How College Admissions Draw You Into a Scam, and Why You Shouldn’t Fall for it


Liberty Grant

The countless college emails and requests may seem genuine, but how truthful are they? Image made in Canva.

Liberty Grant, Writer

College is the great, terrifying future that awaits high school graduates, and is the decision that seals their academic fate.

However, it is difficult to make the right decision when colleges have never treated admissions fairly. Instead, the admissions spectacle has become a machine, luring in students with pretty words and then demolishing their dreams a few months later after gathering millions from application fees.

But why, and how, do they manage to scam so many students?

My college journey began when I was a sophomore in 2020. On a cold, snowy day in February, I received a letter from Liberty University. At the time, it was a school I was interested in. I tore open the envelope to find a letter of interest as a result of my PSAT scores. I turned to my mom, waving the paper in the air. “They want me!” I exclaimed. Little did I know that these letters were part of the college admissions trap.

Letters, brochures, and emails from various schools began to pour in as months went on, inflating my academic ego. However, as I considered my stats and test scores, I began to grow suspicious. I was receiving contact from prestigious universities such as Northeastern, Harvard, and NYU. I worked hard in school and took difficult classes, but I knew I wasn’t Yale material. So, why were they encouraging me to apply?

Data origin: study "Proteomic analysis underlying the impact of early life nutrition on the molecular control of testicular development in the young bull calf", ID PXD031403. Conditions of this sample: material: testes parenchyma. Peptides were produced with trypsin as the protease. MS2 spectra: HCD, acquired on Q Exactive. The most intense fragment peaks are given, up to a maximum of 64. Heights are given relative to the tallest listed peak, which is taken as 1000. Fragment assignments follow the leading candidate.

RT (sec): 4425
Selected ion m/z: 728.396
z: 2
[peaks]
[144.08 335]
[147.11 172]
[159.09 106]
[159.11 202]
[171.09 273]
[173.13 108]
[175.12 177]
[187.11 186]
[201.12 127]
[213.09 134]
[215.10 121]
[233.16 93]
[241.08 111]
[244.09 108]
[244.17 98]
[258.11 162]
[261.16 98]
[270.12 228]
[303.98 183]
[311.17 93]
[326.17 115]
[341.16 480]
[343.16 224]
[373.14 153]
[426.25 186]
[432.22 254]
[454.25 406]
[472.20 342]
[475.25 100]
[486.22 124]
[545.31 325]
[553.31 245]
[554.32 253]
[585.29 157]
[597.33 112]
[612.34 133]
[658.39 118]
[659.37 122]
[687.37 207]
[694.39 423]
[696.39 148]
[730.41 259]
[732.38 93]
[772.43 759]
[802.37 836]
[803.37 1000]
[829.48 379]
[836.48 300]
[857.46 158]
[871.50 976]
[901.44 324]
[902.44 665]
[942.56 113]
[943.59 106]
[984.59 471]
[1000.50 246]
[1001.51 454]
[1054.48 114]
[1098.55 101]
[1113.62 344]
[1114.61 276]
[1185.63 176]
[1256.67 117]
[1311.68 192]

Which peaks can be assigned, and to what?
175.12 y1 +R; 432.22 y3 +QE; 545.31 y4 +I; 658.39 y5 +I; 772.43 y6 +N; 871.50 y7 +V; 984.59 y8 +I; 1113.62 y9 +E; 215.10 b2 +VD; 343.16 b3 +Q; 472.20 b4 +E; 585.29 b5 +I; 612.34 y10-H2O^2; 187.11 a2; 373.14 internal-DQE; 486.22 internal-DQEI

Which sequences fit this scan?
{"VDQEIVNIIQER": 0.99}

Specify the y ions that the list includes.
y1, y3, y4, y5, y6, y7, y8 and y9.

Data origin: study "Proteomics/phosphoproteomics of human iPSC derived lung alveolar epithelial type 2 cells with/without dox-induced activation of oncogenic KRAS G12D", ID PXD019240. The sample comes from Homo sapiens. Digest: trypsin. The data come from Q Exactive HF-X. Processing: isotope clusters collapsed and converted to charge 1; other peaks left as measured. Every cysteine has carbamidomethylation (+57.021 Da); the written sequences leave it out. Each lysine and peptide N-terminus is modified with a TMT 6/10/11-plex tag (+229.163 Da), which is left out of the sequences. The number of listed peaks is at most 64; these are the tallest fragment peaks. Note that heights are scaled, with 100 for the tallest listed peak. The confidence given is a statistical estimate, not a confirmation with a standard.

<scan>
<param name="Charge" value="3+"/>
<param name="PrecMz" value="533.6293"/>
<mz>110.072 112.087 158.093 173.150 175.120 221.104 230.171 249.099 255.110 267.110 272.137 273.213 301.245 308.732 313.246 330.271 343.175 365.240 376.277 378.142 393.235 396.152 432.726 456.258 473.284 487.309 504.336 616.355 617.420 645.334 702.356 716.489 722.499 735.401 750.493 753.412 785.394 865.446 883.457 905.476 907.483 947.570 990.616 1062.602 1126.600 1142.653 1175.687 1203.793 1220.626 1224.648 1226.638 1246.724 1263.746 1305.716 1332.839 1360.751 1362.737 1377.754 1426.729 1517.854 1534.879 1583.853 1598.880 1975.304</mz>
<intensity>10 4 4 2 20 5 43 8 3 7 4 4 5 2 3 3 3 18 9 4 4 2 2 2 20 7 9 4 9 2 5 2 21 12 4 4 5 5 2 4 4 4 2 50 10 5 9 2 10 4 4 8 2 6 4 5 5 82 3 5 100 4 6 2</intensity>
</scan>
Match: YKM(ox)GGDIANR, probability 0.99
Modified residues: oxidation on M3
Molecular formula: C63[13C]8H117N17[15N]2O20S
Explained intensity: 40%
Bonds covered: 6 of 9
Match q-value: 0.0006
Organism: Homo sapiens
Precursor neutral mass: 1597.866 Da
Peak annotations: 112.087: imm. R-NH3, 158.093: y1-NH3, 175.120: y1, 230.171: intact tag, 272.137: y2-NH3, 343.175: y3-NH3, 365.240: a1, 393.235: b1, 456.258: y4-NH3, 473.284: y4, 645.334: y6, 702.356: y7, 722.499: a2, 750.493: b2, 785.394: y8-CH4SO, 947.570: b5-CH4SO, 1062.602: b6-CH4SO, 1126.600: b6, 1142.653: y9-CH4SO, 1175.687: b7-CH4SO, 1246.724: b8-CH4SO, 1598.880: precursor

My suspicions grew. I began to conduct research on the admissions process and compared my stats to the criteria needed for these prestigious universities. I found that I did not meet many of them. Applying to these schools would be an almost for-sure rejection. For example, Yale looks for high standardized test scores, with a 33-35 on the ACT or 1460-1560 on the SAT. My test scores fell far below these. I didn’t meet their criteria, so why were they still encouraging me to apply?

I slowly began to connect the dots as I began to dig deeper. These schools send out millions of brochures, emails, and letters in order to get students to apply. The larger their applicant pool, the better it is financially for these institutions. This is due to the millions universities make in application fees. The large application group also makes a school look more prestigious when they reject a majority of them, selecting what appears to be the “best of the best”. For example, in the early admissions cycle for Harvard, they received 9,553 applications, which is a new record for the university. Harvard only accepted 722 of them.

This scam tugs at the vulnerability of students. Many high school seniors believe that their life is defined by which college they attend, and the more prestigious the name is, the more worthy they will feel. Therefore, the brochures, emails, and letters filled with kind thoughts and encouragement fill their heads with high hopes that are frankly unrealistic. Then when they are rejected, they fall into a depression, asking themselves: ‘Why wasn’t I good enough?’

This is the cruelty involved with the college admissions scam. However, it can be avoided. Students applying to colleges should do their own research, taking into account their academics and the criteria of their schools.

A college-goer should also understand that in the workplace, it hardly matters what school you attended, but what does matter is the experience and education you received. Therefore, a student should pick a school based on their own personal and financial needs, and not because of a pointless title.

Don’t fall for the flattery of the hundreds of college brochures filled with half-hearted encouragement. Do what is best for you.